Since Congress repealed the penalty for not having insurance in its tax reform package a year ago, much of the rest of the insurance statute becomes unconstitutional in 2019 and must be "struck down", attorneys for the Justice Department said in a court filing Thursday.
The Justice Department said that also nullifies two other major provisions of Obamacare linked to the individual mandate, including one barring insurance companies from denying coverage to people with pre-existing conditions.
The administration said it agrees with Texas that the so-called individual mandate will be unconstitutional without the fine. For instance, it did not go after the creation of health insurance marketplaces, premium subsidies for low-income members and Medicaid expansion.
U.S. Rep. Richard Neal, D-Springfield, and other House Democrats condemned the Trump administration Friday after the Justice Department announced it would not defend key provisions of the Affordable Care Act.
In many ways, the lawsuit, filed in February, is a replay of the politically divided litigation that ended with the United States supreme court upholding the healthcare overhaul in 2012. In the new suit, California is leading a group of Democratically led states in defending the law.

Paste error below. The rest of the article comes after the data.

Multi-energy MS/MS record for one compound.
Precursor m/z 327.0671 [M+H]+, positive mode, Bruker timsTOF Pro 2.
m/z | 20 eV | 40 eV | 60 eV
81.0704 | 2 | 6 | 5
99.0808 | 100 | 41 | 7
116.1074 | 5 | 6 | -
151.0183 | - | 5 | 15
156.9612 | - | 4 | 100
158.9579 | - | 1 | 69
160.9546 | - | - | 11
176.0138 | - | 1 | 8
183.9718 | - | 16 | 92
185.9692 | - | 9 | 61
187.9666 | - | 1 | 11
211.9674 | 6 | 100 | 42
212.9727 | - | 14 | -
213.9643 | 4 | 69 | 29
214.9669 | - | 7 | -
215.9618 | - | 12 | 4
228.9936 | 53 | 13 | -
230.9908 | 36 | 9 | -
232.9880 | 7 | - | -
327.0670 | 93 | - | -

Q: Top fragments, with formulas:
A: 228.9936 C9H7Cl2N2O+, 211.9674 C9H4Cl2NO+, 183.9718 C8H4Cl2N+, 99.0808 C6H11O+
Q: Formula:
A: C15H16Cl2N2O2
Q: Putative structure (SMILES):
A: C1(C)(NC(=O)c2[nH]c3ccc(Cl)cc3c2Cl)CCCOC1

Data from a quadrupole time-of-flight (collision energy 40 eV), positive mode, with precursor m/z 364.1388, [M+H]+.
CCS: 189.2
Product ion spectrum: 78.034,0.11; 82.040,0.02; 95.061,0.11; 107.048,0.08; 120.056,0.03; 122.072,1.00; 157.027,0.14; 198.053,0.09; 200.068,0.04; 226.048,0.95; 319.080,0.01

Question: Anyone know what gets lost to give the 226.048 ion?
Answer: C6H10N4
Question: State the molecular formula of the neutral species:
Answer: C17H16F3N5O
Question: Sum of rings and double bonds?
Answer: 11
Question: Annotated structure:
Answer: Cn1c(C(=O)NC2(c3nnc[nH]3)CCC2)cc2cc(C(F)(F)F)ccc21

The lawsuit led by Texas Attorney General Ken Paxton, argued an earlier case against the ACA made it clear that tax penalty was an essential component of the law, and when the Supreme Court upheld the ACA the ruling stated "without the tax penalty, the mandate that individuals purchase health insurance was an unconstitutional exercise of federal power".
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Donald Verrilli Jr., President Barack Obama's top Supreme Court lawyer who defended the law, called the decision "a sad moment".
The mandate introduced with Obamacare, the popular name for the Affordable Care Act (ACA), was meant to ensure a viable health insurance market by forcing younger and healthier Americans to buy coverage.
Jost said it's telling that three career Justice Department lawyers refused to support the administration's position.
Department officials believe because the Obamacare mandate was repealed, but is still in place- the mandate is no longer a tax.
While Justice Department attorneys often advocate for laws they may personally disagree with, those three civil servants instead chose to exit from the case, which Bagley described as "almost unheard of".